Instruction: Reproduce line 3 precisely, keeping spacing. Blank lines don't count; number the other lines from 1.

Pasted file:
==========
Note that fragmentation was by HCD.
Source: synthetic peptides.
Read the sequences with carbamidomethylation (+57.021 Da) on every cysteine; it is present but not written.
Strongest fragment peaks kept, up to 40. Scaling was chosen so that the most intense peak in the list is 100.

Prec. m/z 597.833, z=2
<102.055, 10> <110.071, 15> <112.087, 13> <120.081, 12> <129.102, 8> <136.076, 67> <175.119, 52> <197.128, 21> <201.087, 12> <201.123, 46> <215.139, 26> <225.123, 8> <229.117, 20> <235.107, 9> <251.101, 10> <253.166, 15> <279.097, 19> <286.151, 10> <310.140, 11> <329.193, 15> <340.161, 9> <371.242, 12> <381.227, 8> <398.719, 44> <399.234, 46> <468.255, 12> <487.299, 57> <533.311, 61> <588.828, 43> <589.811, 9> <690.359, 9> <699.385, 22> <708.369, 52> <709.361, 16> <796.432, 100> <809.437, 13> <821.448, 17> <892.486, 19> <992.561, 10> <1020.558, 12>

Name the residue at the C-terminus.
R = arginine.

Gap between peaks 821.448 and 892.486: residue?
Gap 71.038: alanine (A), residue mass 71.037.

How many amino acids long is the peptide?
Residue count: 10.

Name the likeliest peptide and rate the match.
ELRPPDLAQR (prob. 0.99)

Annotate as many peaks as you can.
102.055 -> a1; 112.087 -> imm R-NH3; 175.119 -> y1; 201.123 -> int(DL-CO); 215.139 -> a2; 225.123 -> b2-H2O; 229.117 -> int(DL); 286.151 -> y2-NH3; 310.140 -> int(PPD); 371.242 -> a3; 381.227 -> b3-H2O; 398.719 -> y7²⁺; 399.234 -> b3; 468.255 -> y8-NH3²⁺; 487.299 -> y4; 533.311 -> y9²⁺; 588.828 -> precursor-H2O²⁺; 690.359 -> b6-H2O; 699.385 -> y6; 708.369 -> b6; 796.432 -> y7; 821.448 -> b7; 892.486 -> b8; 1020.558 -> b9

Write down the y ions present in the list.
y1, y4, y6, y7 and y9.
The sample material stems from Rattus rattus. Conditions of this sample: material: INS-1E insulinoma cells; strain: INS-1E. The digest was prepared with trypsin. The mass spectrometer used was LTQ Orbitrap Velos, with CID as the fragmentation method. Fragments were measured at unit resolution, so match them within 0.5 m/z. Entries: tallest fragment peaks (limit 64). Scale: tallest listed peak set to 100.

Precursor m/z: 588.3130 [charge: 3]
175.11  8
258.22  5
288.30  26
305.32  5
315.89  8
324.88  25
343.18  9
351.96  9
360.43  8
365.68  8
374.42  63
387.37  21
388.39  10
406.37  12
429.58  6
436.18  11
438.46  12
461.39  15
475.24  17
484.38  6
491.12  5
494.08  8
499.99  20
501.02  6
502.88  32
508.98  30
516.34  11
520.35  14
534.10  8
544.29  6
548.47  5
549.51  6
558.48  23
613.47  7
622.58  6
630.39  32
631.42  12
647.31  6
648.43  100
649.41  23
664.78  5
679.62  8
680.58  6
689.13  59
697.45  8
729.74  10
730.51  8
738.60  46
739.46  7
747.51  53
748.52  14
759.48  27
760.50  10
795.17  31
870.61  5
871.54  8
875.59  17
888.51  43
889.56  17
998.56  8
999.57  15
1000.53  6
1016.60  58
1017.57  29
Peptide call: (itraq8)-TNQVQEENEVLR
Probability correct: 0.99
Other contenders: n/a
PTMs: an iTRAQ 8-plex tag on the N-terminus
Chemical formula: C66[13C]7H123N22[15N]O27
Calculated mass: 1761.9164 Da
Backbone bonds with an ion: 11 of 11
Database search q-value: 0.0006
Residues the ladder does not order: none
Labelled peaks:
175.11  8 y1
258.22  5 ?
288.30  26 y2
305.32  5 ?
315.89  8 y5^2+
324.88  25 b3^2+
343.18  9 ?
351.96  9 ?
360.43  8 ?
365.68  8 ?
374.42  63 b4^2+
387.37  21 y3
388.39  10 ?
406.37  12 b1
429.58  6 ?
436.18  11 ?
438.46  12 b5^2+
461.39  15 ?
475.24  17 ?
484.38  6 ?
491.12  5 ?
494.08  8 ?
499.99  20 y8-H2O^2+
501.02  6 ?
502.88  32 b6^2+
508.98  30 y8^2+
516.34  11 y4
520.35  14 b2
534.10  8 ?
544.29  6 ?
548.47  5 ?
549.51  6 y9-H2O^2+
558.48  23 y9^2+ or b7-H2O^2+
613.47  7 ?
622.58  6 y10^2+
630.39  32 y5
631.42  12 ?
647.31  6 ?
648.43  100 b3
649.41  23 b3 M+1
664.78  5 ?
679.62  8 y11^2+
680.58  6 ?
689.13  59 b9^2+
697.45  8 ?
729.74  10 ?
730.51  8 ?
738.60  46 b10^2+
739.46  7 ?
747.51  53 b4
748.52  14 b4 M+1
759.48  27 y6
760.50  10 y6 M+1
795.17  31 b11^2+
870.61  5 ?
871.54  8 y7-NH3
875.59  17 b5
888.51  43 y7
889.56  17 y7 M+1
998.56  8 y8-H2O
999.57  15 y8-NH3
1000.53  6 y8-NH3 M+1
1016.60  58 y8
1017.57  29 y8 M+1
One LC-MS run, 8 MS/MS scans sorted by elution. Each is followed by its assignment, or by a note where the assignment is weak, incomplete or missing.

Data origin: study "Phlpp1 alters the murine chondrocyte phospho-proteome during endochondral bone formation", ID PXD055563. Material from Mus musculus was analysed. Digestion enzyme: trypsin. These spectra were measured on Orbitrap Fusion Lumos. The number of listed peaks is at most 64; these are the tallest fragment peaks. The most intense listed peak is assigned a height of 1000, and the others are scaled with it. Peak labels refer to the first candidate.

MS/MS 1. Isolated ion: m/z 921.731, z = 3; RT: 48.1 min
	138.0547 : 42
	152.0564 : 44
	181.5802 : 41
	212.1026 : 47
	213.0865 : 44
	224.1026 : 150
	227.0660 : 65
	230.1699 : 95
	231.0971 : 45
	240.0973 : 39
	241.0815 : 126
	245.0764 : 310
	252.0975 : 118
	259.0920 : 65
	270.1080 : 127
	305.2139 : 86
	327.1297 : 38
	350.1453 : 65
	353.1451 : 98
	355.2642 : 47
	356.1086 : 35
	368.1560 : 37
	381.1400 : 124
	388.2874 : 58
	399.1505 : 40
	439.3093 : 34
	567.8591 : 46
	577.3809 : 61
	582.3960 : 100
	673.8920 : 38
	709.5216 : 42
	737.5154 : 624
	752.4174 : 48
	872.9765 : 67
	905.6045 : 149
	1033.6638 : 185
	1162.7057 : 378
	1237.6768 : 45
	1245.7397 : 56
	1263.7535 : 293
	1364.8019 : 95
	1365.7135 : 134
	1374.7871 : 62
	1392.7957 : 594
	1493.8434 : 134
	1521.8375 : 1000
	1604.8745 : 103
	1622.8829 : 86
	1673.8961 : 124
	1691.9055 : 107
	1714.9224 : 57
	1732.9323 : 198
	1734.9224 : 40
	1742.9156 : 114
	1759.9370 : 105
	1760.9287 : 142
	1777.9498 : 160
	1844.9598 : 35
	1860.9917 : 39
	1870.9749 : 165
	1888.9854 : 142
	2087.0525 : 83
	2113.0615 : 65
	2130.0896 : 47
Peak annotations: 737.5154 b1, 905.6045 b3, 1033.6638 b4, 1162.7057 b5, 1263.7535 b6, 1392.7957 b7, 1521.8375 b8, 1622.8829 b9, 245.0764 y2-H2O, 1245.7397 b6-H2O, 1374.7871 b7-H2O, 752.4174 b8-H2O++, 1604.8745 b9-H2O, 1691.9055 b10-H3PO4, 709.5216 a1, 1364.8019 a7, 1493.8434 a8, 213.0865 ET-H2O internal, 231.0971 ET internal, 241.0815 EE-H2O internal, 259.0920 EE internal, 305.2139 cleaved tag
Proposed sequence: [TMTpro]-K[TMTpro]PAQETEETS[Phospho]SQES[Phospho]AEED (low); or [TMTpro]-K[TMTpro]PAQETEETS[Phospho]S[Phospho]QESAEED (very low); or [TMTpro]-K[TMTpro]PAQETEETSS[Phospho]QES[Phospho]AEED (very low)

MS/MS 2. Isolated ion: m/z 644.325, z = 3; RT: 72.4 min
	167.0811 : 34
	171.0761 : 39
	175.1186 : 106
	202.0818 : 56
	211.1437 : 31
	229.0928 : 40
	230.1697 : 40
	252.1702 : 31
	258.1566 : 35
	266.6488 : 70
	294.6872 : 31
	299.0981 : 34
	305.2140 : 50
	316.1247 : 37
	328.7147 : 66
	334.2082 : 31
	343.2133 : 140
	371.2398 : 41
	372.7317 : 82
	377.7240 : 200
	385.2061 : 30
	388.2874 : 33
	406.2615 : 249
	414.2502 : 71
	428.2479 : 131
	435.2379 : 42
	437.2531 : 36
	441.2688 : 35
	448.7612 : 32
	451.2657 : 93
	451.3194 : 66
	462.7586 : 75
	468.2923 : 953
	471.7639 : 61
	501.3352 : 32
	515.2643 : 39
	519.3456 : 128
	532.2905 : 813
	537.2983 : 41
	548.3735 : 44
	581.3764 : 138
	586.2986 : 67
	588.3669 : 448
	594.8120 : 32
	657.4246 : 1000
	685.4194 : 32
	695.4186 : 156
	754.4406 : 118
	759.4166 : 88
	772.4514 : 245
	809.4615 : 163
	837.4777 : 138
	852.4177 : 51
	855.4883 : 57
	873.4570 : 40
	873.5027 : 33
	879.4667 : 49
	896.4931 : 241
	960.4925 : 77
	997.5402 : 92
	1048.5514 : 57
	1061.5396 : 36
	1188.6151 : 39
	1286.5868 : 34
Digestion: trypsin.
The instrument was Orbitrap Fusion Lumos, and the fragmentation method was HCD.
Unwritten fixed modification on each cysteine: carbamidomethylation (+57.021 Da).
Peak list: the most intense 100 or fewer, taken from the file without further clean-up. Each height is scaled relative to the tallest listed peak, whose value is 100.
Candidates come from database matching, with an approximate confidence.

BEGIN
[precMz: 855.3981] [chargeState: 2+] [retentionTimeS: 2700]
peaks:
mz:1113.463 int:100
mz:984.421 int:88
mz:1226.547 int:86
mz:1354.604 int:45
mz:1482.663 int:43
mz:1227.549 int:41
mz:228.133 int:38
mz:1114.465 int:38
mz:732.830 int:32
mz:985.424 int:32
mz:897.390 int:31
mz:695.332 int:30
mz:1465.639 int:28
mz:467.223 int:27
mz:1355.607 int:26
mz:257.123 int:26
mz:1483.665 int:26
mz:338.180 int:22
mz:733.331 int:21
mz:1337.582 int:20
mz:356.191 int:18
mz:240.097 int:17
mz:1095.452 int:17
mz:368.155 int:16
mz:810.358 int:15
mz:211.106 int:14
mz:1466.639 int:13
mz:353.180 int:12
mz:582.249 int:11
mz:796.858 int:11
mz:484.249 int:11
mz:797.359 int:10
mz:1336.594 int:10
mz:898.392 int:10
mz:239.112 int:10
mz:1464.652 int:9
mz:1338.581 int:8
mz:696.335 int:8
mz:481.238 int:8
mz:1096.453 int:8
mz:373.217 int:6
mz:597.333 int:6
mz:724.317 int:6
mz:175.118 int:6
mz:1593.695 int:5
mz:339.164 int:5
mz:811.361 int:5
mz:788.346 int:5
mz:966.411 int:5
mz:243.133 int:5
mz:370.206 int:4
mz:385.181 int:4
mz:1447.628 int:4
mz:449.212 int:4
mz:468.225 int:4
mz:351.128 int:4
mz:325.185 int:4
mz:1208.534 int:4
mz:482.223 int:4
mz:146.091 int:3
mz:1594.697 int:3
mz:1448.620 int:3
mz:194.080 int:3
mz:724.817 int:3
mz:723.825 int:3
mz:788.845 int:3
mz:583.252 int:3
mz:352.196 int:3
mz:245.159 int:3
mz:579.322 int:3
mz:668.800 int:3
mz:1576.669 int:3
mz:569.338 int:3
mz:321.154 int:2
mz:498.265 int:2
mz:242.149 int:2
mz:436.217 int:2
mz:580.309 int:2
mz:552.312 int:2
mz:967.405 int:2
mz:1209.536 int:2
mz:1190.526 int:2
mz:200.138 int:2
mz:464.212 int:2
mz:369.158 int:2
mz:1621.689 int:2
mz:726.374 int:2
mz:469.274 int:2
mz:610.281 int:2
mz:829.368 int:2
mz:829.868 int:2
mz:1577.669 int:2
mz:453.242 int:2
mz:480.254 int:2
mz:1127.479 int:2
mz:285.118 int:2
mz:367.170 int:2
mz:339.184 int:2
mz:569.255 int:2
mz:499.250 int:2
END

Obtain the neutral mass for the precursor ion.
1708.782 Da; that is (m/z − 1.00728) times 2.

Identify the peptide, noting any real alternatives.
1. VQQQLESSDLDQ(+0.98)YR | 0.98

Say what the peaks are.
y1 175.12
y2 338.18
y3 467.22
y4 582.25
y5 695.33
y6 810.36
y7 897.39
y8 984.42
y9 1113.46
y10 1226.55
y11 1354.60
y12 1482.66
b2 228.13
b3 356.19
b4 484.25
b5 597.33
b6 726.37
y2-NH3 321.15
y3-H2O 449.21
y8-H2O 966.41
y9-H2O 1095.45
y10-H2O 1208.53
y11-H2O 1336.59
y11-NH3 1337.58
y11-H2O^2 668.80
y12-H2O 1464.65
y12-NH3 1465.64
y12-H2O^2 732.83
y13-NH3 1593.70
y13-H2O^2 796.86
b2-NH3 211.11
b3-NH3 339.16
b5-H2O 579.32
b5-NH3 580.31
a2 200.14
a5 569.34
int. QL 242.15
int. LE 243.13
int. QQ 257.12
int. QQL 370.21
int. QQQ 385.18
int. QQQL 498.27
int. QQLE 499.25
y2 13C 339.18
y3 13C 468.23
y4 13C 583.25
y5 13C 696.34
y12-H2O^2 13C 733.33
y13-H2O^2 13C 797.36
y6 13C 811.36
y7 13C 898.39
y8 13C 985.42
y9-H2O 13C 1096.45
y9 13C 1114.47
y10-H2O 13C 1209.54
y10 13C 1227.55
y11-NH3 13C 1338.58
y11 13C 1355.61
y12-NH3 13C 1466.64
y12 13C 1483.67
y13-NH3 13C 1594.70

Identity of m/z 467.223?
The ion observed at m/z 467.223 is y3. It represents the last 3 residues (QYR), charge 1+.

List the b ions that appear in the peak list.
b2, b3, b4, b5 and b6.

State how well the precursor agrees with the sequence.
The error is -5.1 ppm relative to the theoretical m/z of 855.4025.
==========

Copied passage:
Read the sequences with carbamidomethylation (+57.021 Da) on every cysteine; it is present but not written.